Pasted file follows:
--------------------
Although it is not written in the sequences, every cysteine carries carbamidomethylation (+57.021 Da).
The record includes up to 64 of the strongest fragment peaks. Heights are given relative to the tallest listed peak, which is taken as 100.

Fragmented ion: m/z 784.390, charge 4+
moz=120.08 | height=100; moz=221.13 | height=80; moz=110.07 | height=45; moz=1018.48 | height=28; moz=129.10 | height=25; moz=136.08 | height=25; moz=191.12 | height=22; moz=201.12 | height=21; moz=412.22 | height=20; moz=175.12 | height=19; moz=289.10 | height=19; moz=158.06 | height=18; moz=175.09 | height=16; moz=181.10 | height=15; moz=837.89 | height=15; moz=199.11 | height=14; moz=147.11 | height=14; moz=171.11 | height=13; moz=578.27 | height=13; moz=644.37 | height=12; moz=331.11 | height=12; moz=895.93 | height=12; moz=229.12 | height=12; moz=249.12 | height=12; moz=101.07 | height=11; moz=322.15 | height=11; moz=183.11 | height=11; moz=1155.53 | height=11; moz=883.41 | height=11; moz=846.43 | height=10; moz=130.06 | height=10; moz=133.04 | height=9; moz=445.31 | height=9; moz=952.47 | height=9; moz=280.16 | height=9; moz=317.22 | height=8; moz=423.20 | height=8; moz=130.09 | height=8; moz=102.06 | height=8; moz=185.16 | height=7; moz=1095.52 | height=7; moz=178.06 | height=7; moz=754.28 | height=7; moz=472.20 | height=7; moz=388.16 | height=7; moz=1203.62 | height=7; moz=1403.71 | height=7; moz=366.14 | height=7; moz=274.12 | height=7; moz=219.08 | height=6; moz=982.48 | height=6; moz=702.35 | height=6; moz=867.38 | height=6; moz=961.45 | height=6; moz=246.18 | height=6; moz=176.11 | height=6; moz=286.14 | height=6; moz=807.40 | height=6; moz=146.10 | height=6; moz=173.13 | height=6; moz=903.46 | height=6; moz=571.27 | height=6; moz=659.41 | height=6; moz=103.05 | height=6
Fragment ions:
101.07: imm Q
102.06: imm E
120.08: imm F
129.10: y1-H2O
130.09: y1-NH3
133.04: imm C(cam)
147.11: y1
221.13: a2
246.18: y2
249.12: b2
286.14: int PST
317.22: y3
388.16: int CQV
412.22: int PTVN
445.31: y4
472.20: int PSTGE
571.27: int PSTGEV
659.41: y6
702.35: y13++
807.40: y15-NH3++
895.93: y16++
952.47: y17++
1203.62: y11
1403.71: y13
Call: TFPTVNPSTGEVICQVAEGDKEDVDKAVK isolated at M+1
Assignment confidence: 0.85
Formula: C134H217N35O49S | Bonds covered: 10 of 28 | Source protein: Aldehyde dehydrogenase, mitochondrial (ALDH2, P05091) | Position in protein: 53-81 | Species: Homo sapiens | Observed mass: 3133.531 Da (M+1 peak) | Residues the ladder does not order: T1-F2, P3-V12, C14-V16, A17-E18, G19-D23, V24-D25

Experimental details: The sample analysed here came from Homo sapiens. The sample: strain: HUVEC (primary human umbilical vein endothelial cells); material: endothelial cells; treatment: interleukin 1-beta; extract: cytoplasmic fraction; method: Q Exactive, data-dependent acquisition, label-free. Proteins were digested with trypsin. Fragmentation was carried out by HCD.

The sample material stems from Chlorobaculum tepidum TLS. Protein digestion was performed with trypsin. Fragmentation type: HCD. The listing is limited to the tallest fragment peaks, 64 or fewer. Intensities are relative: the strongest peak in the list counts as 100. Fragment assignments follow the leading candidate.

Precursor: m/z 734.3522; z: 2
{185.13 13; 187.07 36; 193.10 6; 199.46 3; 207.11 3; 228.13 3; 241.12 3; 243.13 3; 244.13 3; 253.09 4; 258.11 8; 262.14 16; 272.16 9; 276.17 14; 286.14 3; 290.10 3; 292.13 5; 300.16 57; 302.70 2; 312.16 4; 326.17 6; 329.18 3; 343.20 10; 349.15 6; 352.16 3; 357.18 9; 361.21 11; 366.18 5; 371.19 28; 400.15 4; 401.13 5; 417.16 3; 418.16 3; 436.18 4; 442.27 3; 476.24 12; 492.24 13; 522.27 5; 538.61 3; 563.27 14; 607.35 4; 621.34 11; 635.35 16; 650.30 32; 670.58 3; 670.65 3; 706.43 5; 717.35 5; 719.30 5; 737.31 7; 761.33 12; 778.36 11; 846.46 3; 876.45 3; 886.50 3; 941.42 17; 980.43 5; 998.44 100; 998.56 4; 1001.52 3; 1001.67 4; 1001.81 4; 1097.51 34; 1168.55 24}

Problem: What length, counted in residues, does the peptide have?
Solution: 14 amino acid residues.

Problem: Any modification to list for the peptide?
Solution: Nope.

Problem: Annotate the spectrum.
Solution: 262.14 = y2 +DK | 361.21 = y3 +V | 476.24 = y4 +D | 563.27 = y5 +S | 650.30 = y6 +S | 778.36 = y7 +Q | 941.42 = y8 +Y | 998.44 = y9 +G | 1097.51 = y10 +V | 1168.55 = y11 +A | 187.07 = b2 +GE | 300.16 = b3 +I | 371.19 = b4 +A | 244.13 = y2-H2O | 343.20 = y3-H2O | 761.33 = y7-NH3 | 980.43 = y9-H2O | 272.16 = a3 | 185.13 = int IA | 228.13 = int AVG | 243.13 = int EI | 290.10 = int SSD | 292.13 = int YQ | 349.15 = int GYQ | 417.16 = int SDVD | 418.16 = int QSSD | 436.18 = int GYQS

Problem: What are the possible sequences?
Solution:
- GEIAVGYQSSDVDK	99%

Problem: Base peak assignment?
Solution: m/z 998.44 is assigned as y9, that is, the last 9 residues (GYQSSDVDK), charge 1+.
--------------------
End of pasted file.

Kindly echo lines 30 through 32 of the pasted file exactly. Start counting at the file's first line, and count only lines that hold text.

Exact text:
Call: TFPTVNPSTGEVICQVAEGDKEDVDKAVK isolated at M+1
Assignment confidence: 0.85
Formula: C134H217N35O49S | Bonds covered: 10 of 28 | Source protein: Aldehyde dehydrogenase, mitochondrial (ALDH2, P05091) | Position in protein: 53-81 | Species: Homo sapiens | Observed mass: 3133.531 Da (M+1 peak) | Residues the ladder does not order: T1-F2, P3-V12, C14-V16, A17-E18, G19-D23, V24-D25